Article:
CNN takes a stand against... Donald Trump

The official network of strained, desperate "balance" gathers up the courage to call a clown a clown

Published April 26, 2011 12:30PM (EDT)

Anderson Cooper, Donald Trump and Eliot Spitzer
Anderson Cooper, Donald Trump and Eliot Spitzer

CNN -- the cable news network so addicted to the appearance of "balance" that it once presented a point-counterpoint on the Confederacy -- has finally found something it can take a stand against. While the channel prefers to define itself, these days, in opposition to the supposed excesses of its terribly biased competitors ("No bull," it once promised, until it canceled that show, as it has canceled all of the non-"Situation Room" shows), it has finally decided that enough is enough with one particular figure in American politics. That man -- the man who drove CNN over the edge into something resembling activist journalism -- is, of course, Donald Trump.

Eliot Spitzer, the former New York governor who was once paired on a CNN show with a conservative female columnist (because a partisan CNN host must always be matched by his opposite) until she was revealed to be unable to think of words to say when Spitzer paused for breath, led the charge against Trump by repeatedly calling him a broke liar on his show, which is apparently now called "The Arena." [CORRECTION: It is called "In the Arena." I regret the error.]

Trump always knows when anyone, anywhere, is talking about him, and so he called in to "The Arena," to have an argument:

Josh Benson wrote a very good piece yesterday on how Trump -- and Anthony Weiner -- are using Trump for self-promotional reasons (both of them dream of replacing Mike Bloomberg as the testy, grating mayor of New York). But the whole of CNN is now, obviously, using Trump just as much as he is using... everyone in the political press.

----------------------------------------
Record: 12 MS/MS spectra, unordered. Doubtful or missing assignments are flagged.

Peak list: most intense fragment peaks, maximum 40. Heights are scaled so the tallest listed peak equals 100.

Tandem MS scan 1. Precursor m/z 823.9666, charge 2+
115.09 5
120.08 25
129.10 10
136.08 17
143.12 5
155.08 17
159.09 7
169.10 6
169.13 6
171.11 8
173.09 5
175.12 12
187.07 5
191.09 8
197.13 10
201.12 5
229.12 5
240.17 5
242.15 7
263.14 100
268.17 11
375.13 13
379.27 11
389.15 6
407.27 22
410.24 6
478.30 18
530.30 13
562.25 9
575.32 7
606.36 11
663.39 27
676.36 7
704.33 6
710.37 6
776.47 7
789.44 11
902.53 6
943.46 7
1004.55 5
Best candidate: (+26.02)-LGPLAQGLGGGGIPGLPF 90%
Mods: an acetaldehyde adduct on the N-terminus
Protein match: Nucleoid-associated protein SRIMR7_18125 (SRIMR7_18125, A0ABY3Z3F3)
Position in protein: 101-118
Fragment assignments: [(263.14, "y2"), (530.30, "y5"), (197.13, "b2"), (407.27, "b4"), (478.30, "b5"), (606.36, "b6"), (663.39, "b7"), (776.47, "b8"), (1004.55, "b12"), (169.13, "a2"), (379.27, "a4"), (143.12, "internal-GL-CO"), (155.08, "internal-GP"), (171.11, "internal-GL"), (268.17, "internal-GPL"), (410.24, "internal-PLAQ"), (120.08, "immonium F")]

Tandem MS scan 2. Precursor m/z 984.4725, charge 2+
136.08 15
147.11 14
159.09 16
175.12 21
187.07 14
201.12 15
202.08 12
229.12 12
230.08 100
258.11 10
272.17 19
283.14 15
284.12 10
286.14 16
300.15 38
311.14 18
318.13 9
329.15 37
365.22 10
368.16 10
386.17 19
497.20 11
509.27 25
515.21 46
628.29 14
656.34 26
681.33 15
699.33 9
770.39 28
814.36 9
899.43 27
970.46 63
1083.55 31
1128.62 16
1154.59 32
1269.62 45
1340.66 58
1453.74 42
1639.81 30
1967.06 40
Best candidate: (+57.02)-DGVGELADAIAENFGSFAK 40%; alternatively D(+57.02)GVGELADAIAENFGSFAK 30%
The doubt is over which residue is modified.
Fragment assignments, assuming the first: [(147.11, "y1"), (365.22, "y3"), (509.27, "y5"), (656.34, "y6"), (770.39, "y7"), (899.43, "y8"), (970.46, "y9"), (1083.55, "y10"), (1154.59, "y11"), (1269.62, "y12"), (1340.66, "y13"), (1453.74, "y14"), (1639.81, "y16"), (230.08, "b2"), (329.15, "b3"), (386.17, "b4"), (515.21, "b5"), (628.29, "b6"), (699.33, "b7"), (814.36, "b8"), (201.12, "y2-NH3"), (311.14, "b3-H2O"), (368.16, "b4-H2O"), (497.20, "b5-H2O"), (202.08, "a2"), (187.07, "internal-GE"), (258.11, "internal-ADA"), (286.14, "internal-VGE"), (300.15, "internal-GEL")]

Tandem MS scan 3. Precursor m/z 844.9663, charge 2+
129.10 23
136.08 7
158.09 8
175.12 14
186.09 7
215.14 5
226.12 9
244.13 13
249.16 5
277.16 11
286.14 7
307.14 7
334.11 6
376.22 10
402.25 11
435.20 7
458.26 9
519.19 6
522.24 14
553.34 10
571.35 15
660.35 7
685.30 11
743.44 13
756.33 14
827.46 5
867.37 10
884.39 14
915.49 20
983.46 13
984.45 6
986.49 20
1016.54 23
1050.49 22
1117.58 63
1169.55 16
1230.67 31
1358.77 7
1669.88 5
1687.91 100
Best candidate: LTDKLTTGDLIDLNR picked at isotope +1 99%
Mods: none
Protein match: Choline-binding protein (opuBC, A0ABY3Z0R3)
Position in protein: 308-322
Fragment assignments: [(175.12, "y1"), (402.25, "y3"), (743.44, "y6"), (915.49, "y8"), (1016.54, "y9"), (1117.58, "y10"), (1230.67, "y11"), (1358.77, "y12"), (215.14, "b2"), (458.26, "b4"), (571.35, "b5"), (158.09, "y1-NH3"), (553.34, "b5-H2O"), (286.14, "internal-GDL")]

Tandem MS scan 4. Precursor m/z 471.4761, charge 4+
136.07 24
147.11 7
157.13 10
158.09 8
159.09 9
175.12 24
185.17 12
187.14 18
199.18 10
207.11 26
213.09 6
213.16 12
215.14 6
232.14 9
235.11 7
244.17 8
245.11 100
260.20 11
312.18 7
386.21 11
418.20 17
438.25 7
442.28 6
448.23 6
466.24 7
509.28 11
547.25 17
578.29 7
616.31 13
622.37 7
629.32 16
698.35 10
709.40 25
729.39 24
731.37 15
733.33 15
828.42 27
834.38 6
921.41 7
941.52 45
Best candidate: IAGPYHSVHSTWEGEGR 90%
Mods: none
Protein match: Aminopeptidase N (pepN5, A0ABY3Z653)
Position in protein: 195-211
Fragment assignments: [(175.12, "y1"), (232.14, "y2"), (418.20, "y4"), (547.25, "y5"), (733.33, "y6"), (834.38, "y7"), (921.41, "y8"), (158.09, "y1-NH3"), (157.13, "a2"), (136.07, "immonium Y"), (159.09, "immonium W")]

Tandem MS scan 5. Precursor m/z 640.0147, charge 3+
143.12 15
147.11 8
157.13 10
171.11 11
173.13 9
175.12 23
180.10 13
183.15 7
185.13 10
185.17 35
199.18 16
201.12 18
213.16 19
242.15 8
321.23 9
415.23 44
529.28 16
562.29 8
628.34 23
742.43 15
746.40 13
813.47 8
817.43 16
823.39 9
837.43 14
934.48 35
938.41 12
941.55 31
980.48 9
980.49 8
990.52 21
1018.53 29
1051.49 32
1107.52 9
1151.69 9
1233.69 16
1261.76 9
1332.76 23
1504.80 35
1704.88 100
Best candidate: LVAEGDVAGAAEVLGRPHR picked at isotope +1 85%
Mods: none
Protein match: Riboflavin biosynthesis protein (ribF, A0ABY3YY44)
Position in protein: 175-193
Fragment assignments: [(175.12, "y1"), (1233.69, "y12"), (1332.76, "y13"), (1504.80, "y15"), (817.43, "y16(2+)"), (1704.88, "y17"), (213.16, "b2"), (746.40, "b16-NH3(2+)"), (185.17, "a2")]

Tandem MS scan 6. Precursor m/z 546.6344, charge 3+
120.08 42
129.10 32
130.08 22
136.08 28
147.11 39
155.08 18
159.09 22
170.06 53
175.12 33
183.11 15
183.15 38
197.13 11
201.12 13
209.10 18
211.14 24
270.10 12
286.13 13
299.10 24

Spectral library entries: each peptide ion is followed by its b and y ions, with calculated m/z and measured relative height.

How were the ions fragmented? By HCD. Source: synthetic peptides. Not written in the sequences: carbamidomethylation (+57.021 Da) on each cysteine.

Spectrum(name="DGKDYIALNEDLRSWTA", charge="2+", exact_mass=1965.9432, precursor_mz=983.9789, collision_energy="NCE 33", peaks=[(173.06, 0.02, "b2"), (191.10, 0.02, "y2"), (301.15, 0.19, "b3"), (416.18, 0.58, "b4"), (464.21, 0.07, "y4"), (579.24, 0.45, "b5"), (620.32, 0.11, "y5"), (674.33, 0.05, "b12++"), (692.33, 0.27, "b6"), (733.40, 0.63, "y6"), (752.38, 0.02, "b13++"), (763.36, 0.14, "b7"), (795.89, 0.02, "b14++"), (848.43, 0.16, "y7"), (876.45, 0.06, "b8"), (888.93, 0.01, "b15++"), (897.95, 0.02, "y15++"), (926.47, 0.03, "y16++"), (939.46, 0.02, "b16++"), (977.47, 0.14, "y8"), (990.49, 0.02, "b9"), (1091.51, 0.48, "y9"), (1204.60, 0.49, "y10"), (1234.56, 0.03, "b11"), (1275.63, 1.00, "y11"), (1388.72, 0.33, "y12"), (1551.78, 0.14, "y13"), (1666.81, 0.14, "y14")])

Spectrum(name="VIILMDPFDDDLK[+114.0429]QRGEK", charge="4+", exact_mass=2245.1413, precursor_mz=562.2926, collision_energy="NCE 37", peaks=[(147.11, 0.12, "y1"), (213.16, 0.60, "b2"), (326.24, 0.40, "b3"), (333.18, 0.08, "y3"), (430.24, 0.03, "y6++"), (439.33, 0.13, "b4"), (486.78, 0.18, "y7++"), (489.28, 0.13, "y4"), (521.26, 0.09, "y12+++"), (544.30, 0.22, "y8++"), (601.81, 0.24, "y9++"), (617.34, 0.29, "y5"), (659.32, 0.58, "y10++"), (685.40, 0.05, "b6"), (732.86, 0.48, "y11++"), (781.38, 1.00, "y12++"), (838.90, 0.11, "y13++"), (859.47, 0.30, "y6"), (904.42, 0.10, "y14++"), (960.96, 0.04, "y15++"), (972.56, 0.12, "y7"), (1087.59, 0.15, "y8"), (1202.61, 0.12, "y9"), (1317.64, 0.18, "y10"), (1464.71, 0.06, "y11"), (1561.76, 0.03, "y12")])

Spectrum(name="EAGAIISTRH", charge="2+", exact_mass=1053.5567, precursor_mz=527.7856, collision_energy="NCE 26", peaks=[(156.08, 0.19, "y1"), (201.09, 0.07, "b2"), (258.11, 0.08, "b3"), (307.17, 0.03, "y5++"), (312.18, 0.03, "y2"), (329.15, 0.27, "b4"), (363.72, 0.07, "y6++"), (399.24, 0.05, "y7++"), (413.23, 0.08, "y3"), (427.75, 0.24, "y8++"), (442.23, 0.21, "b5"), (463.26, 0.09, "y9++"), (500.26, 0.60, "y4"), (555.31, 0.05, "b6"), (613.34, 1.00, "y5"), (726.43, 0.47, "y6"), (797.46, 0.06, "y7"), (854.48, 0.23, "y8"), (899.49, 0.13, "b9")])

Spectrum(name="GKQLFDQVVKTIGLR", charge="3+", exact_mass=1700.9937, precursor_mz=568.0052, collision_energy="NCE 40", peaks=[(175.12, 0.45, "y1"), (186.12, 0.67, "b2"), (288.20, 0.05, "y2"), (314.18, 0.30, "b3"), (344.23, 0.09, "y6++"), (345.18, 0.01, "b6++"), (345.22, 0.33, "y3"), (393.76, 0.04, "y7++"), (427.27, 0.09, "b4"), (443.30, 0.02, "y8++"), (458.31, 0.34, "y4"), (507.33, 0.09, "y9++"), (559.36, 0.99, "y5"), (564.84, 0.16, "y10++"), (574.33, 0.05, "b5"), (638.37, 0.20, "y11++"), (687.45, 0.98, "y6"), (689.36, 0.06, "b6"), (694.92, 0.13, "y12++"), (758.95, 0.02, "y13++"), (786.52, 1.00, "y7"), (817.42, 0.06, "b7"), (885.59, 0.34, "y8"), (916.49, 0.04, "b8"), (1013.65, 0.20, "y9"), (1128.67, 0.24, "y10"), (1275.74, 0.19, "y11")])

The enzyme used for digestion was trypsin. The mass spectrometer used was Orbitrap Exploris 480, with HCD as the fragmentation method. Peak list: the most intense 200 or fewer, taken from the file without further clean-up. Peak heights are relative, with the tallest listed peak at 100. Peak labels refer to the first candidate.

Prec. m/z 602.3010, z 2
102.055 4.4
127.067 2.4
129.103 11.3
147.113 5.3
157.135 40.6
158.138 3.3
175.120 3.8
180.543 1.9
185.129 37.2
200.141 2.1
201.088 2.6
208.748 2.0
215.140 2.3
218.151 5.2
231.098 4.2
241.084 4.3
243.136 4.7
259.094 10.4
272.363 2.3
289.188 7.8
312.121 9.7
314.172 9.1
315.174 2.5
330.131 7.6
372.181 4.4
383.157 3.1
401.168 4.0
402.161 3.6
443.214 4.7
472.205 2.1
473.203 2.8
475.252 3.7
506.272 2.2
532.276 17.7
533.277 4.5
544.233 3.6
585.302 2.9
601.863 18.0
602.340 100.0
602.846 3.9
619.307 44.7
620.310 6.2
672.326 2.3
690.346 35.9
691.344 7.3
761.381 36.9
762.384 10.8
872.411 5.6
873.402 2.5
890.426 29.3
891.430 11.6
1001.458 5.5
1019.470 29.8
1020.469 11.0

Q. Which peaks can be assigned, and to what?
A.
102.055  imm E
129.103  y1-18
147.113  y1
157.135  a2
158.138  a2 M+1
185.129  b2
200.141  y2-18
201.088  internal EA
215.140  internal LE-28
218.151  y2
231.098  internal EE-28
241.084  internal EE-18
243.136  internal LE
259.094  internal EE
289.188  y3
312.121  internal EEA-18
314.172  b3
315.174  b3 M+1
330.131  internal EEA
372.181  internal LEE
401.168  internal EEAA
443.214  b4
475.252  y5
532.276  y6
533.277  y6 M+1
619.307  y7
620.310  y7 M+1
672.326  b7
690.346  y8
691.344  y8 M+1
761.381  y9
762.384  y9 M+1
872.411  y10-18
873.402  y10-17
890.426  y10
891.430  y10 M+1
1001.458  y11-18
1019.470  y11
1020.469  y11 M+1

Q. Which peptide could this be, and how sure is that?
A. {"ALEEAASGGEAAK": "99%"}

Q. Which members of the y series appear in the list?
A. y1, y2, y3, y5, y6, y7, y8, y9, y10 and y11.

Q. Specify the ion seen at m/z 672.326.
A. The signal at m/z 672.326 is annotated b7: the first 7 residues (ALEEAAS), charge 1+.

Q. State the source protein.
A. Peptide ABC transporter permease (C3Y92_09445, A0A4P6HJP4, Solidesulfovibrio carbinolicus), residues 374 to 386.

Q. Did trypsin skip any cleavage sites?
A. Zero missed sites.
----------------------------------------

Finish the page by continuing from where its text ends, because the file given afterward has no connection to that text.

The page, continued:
Anderson Cooper, CNN's favorite, sexiest anchor -- second in "stature" only to the brainless, droning automaton known as Wolf Blitzer -- devoted the entirety of "Anderson Cooper 360°" last night to Trump, disguised as a special on "definitively debunking" birtherism, a conspiracy theory that has been definitively debunked a thousand times since 2008.

Breaking: Hawaiian officials who have seen relevant documents confirm that the president was born in Hawaii! This has been known for years. The real meat of the special is a testy interview with, yes, Donald Trump, the television star. Trump says very silly things! And those very silly things were immediately packaged into a press release and blasted to reporters and bloggers everywhere.

Trump says contradictory and stupid things about the imaginary "investigators" he sent to Hawaii. Then there is this embarrassing exchange:

Anderson Cooper: We’ve interviewed the former director of the Hawaii Department of Health, a Republican, one of two state officials who’s seen the original birth certificate in the Department of Health vault. She says she hasn’t been contacted by your people. Isn’t that someone they should talk to if they’re there?
Donald Trump: Well I’ve been told very recently, Anderson, that the birth certificate is missing, I’ve been told that’s it not there or it doesn’t exist. And if that’s the case it’s a big problem.
AC: Who told you that?
DT: I just heard that two days ago from somebody.
AC: From your investigators?
DT: I don’t’ want to say who but I’m told that it’s either not there or it’s missing. I feel badly about that because I’d love for him to produce the birth certificate so that you can fight one on one. If you look at what he’s doing on fuel prices, you can do a great fight one on one -- you don’t need this issue.

Coop, I love you, but it is the easiest thing in the world to make Trump look stupid with "tough questions." Especially now that he's committed himself to being the nation's primary adherent of a fantastical (and easily debunked) conspiracy theory.

But I am still proud of CNN, for finally finding some backbone and having the bravery to state that Donald Trump is a buffoon, without also noting, for balance, that some people think Donald Trump is not a buffoon. Baby steps.

By Alex Pareene

Alex Pareene writes about politics for Salon and is the author of "The Rude Guide to Mitt." Email him at and follow him on Twitter @pareene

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